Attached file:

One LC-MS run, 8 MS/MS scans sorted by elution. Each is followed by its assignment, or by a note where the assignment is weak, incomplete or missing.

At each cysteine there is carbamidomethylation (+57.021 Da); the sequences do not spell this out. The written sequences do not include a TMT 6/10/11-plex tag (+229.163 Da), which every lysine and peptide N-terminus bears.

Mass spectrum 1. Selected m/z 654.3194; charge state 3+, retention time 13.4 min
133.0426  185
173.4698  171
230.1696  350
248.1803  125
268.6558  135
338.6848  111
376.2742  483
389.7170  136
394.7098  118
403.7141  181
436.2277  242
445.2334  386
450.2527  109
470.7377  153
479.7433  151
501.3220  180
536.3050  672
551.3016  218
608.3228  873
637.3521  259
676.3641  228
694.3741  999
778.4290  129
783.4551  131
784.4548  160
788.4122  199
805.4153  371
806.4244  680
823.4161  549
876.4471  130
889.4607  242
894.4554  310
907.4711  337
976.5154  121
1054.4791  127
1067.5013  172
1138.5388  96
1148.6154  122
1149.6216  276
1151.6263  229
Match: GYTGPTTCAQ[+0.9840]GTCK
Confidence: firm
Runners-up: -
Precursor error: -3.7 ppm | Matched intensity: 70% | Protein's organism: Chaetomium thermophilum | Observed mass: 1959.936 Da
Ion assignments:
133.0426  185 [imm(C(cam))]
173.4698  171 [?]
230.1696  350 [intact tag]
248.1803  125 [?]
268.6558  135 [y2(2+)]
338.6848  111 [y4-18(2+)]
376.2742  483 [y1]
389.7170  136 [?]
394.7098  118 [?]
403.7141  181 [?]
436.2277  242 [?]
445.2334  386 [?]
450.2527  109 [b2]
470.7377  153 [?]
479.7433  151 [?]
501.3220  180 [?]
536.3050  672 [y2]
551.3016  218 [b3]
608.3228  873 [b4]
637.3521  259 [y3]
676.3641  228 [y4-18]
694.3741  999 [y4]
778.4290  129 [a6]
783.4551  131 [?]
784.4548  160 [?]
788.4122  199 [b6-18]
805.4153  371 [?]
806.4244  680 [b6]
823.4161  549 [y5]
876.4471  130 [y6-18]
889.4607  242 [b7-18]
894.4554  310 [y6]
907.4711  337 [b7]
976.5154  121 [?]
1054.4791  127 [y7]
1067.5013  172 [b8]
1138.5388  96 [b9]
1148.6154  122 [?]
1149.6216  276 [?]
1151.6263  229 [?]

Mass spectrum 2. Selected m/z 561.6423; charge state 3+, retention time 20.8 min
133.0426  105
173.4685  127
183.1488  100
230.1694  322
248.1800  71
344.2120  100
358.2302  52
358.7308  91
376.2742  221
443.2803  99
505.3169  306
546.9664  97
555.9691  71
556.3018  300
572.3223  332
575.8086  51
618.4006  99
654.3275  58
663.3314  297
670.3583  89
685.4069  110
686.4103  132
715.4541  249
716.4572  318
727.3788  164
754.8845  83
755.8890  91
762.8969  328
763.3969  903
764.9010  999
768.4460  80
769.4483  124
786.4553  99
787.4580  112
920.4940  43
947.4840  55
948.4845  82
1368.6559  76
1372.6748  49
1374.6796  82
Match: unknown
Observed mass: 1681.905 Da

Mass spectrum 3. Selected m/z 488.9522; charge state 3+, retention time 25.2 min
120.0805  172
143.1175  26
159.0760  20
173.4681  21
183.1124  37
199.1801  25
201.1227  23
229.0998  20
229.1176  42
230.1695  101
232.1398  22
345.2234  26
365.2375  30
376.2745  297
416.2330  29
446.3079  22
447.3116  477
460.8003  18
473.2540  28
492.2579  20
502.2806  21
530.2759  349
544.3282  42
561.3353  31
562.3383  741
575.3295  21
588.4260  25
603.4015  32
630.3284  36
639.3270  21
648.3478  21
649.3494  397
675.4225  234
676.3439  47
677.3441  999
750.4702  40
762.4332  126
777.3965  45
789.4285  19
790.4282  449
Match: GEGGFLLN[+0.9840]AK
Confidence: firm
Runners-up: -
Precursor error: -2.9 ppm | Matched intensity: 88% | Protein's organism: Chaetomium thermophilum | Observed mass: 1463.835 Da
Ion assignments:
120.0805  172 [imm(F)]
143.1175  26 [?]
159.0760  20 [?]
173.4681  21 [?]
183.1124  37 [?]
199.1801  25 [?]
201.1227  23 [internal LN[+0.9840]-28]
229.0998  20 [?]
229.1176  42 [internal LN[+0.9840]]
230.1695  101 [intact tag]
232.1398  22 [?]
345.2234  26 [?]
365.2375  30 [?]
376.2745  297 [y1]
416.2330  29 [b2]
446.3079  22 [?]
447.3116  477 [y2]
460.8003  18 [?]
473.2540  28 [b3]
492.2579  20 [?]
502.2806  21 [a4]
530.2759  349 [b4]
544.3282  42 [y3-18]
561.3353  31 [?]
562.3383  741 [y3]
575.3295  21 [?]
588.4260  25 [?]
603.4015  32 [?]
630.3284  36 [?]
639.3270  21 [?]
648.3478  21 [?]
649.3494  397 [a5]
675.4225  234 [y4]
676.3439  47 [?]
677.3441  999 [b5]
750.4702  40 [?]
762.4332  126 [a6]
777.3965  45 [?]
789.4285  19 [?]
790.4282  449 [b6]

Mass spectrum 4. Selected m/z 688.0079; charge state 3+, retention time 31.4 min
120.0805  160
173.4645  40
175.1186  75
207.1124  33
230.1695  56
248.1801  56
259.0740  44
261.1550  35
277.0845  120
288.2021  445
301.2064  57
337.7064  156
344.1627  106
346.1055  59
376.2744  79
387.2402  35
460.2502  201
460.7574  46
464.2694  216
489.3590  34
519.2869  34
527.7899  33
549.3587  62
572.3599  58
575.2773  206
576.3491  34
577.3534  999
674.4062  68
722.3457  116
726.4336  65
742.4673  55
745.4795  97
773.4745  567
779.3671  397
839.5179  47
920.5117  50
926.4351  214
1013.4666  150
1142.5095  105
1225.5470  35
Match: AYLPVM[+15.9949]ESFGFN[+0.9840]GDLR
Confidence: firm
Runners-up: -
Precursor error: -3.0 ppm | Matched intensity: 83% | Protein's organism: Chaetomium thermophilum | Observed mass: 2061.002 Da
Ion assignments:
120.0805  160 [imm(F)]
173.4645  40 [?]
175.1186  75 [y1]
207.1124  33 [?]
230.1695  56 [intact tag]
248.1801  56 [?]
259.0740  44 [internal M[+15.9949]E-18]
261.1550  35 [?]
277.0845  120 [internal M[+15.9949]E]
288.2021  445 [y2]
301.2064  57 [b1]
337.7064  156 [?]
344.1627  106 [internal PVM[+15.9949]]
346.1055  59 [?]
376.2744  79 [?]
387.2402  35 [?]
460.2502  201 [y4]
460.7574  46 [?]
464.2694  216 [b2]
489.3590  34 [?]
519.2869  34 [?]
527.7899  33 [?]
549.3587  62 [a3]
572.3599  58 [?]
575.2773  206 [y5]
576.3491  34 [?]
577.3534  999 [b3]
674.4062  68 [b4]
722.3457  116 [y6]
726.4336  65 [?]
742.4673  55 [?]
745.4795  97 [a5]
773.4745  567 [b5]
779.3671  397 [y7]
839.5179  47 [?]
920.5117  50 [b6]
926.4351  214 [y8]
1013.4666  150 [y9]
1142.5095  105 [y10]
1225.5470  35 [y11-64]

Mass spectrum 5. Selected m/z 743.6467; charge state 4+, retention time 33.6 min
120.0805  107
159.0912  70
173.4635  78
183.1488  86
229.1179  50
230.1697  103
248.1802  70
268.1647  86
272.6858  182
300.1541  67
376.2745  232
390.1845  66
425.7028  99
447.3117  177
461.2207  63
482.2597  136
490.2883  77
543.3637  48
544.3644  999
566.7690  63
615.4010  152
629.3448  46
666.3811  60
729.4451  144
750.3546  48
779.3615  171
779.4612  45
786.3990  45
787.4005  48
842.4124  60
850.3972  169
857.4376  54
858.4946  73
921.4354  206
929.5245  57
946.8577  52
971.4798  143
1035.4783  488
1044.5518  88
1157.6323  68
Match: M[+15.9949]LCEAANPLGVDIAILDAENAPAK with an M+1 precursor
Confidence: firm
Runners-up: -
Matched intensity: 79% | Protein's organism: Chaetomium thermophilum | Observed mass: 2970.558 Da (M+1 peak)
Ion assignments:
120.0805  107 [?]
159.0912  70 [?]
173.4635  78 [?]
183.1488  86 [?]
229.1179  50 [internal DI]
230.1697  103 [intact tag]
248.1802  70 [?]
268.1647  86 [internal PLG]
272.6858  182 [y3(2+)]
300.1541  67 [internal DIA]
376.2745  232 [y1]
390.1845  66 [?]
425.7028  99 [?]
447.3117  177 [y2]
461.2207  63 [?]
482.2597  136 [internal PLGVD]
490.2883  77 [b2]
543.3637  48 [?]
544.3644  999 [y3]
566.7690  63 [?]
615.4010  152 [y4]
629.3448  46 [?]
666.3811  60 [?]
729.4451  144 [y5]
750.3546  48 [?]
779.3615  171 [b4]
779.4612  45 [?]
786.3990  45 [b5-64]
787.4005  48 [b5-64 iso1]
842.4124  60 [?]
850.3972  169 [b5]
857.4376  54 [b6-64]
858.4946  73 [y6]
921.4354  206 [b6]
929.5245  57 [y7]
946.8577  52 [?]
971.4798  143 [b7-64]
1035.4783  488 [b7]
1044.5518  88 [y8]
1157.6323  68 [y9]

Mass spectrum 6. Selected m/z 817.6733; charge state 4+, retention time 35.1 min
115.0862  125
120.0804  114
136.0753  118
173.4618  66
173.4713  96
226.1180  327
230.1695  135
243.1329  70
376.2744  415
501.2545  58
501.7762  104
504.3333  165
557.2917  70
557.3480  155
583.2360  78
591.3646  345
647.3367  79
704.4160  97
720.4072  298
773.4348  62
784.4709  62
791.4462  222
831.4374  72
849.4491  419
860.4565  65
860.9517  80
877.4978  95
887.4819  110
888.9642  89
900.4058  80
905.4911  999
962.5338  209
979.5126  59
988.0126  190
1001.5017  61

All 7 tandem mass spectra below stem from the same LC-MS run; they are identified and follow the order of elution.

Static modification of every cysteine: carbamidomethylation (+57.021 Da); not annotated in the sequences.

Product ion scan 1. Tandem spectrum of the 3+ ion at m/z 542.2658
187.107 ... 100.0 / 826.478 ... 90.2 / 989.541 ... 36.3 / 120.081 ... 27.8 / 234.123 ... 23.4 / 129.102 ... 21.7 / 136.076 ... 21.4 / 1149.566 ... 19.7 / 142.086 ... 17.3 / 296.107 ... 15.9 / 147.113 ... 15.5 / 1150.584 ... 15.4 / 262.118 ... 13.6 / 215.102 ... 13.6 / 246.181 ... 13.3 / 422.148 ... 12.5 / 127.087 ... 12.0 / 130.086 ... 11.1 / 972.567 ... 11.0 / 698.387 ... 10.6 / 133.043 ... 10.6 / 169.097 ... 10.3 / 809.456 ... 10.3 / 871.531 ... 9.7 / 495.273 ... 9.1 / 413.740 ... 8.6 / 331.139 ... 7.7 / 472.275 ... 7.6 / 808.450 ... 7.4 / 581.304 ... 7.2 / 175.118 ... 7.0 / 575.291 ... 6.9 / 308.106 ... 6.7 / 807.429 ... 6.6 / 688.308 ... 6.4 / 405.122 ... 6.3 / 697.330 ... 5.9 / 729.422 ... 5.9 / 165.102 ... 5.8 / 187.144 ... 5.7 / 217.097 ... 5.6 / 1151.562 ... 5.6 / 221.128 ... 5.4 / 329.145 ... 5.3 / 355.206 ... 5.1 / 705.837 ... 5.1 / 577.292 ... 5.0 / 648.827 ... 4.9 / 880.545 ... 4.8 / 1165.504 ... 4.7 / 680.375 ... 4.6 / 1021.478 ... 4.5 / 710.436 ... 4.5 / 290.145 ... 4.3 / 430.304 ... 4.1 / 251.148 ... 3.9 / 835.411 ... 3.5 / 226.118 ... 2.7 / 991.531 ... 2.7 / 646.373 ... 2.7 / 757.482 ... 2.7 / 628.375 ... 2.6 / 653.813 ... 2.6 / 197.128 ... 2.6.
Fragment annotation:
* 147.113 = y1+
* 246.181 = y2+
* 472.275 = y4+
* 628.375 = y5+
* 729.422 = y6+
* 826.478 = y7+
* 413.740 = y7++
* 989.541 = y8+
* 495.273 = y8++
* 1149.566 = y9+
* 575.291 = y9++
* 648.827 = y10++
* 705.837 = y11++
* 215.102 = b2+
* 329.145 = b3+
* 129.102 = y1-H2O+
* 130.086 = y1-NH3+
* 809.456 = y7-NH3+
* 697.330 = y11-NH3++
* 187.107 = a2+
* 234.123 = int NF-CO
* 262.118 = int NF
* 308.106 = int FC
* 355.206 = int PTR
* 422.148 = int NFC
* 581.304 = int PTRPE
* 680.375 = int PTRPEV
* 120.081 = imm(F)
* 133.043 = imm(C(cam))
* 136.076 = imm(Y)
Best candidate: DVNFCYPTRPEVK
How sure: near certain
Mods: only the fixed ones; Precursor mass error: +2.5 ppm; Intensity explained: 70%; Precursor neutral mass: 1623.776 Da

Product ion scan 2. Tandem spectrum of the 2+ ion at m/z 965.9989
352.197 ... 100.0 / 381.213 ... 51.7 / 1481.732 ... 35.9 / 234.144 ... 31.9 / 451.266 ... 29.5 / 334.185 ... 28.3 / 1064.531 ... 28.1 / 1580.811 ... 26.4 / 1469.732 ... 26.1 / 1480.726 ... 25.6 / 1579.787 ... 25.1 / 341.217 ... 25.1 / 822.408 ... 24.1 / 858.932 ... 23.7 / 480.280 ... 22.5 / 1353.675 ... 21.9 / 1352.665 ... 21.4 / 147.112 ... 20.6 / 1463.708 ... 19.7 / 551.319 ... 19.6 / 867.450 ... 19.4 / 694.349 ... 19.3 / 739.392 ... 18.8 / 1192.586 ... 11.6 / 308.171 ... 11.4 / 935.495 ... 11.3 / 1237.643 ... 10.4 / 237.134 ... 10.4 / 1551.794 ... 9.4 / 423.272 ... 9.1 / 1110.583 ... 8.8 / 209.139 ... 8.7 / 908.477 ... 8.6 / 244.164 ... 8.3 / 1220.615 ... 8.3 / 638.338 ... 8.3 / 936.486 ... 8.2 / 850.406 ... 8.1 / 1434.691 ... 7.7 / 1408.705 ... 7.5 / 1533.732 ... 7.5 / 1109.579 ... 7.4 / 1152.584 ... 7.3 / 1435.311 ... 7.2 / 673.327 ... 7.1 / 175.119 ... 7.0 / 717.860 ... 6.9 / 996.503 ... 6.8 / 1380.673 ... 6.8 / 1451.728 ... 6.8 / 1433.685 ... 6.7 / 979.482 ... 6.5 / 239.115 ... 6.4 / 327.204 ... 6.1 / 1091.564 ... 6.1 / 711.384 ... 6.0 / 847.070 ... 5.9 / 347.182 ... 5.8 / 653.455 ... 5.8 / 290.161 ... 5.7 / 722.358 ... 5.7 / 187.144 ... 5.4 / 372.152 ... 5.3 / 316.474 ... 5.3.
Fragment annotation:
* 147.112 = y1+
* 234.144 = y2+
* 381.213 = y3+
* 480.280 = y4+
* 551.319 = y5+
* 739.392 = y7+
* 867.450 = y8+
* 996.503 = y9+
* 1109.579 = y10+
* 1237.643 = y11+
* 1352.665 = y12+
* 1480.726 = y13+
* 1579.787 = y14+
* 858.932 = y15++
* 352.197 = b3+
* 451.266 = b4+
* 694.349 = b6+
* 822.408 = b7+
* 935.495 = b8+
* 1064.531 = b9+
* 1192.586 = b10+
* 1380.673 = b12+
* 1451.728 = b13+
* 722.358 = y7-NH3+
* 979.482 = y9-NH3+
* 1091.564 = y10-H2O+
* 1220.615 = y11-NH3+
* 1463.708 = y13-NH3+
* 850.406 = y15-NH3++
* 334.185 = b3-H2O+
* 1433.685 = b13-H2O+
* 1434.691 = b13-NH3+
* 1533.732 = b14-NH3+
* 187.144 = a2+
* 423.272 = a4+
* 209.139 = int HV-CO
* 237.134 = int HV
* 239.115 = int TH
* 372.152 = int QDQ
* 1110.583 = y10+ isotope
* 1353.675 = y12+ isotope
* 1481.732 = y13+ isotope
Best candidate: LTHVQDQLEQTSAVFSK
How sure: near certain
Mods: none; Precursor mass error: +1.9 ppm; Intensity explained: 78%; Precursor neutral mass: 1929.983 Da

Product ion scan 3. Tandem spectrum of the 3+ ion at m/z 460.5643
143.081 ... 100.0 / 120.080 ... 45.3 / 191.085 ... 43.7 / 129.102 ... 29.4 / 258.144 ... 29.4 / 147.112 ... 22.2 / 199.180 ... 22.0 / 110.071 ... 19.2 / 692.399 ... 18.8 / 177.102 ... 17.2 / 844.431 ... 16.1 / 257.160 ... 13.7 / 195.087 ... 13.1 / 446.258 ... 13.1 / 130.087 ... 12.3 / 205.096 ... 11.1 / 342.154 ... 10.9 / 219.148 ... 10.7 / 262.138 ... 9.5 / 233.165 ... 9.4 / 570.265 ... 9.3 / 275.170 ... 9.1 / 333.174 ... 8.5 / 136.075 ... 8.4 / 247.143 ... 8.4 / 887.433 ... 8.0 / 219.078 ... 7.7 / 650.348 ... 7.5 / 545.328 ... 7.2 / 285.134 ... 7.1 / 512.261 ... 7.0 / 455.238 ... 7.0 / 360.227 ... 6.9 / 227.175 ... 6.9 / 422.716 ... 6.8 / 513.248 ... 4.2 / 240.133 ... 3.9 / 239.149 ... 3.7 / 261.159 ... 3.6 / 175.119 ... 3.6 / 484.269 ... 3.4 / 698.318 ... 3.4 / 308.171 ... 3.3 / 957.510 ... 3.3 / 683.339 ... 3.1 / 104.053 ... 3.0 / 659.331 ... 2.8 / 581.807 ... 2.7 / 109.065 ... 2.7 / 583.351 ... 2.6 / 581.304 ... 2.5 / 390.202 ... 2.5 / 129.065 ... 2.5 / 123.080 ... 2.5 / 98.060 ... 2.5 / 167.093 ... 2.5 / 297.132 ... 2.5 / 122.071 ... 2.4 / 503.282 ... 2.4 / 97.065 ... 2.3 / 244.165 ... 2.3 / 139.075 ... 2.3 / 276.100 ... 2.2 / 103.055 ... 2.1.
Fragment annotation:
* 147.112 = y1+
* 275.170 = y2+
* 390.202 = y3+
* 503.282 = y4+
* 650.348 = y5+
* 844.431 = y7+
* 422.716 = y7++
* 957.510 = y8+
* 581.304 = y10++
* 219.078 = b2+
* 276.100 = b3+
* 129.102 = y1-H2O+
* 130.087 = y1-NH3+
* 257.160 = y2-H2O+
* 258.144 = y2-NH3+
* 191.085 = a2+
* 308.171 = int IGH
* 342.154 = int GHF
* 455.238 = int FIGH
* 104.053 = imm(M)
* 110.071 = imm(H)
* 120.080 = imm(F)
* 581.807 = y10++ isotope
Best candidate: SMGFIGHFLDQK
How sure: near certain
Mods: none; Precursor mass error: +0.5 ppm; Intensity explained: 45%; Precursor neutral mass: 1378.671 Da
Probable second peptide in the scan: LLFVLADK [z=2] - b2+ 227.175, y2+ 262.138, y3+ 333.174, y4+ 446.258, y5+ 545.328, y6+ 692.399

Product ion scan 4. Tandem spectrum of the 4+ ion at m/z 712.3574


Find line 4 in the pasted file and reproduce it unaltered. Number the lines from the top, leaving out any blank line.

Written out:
133.0426  185